From a recent statement sent out on behalf of Raymond Flynn, the former U.S. Ambassador to the Holy See and three-term mayor of Boston:
coverage about the upcoming conclave has been completely off the mark
and has done a great disservice to the public. Catholic viewers deserve
more than salacious controversy and scandal about this amazing moment in
Surveying a number of major media outlets, there has been no insight or
creative commentary. The same old questions are being asked to common
critics with the same old answers given. The media spends more time
trying to create controversy by interviewing the typical people who
ideologically disagree with Church values, often interviewing these
well-known critics to boost their ratings.
The over-exposure of critics, who are not only uninformed about the
conclave, but hostile to Christian values and traditions has made it
nearly impossible to develop sound and reliable sources about the
Vatican. Because so much of the information they report is hearsay or
down right inaccurate, the public is lacking a clear picture into one of
the most important events in our lifetime. Consequently, concerned
viewers get only sensational half-true stories. It’s absurd that the
national media hasn't figured out how to explain to the audience what's
about to happen.
The conclave is not a political election, a soccer match or a popularity
contestit’s much bigger than any of those. The media should spend its
time trying to report on the real issues and what's really important to
the future of the more than 1.3 billion Catholics throughout the world.
The College of Cardinals is already discussing the problems and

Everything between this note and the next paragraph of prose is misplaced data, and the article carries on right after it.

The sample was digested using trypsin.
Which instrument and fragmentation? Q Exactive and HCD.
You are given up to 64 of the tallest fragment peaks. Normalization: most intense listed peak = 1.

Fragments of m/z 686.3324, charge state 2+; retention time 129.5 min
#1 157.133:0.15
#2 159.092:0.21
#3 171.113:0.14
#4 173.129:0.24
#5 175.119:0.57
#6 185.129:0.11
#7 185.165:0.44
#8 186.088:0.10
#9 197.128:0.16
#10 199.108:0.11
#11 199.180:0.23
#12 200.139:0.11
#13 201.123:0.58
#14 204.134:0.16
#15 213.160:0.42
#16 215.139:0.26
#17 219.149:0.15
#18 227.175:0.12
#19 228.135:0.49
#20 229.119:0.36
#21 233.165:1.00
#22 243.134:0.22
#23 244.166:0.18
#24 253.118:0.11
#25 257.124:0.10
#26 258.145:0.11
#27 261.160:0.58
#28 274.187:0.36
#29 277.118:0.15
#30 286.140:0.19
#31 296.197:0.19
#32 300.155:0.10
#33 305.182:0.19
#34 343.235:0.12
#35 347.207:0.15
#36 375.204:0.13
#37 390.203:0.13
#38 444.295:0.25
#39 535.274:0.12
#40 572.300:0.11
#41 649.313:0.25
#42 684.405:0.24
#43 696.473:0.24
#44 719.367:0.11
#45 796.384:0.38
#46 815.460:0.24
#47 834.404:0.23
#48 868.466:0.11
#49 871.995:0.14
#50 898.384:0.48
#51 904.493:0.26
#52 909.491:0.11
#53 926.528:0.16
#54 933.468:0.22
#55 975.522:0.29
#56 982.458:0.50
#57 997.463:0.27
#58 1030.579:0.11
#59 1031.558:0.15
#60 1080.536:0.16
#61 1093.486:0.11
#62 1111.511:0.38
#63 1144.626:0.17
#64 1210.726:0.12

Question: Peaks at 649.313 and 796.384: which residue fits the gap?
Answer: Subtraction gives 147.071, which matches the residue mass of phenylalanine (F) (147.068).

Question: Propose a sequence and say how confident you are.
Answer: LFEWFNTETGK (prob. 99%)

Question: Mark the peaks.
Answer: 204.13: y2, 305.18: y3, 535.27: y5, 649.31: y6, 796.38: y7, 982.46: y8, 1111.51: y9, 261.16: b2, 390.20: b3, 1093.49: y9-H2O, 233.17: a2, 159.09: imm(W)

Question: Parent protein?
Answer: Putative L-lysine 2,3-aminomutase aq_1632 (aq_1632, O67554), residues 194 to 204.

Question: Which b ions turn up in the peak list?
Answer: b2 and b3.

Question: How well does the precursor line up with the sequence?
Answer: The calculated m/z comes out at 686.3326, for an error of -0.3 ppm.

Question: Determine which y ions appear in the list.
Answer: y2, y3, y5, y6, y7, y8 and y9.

challenges facing the Church in a dramatically changing culture.
Theologians and editors, as smart as they are, can't answer those
questions and they can’t figure out who will be the next Pope. But local
parish priests and lay Catholics can talk about the issues. They'll
tell you what concerns parents, older Catholics and even disgruntled
Mr. Flynn, who is obviously wise to the ways
of the world, certainly knows that there are many parts of malice mixed
with ignorance and general cluelessness when it comes to news coverage of the Catholic
Church and the papacy. To be fair to journalists in general, they often present much
or most news in "sensational half-true stories". And even we in the
Catholic media are occasionally bitten by the sensationalistic bug. The
next few weeks are going to be unusual, exciting, and filled with lots
of news, rumors, and some craziness. Catholic World Report is
going to be working hard to present facts, separate truth from fiction,
and help our readers make sense of the events in Rome. True, it isn't always easy to find good, trustworthy sources of news, but neither it is impossible, especially with the internet and varied sources that are now accessible to millions of readers. More on this and many related topics in the days and weeks to come!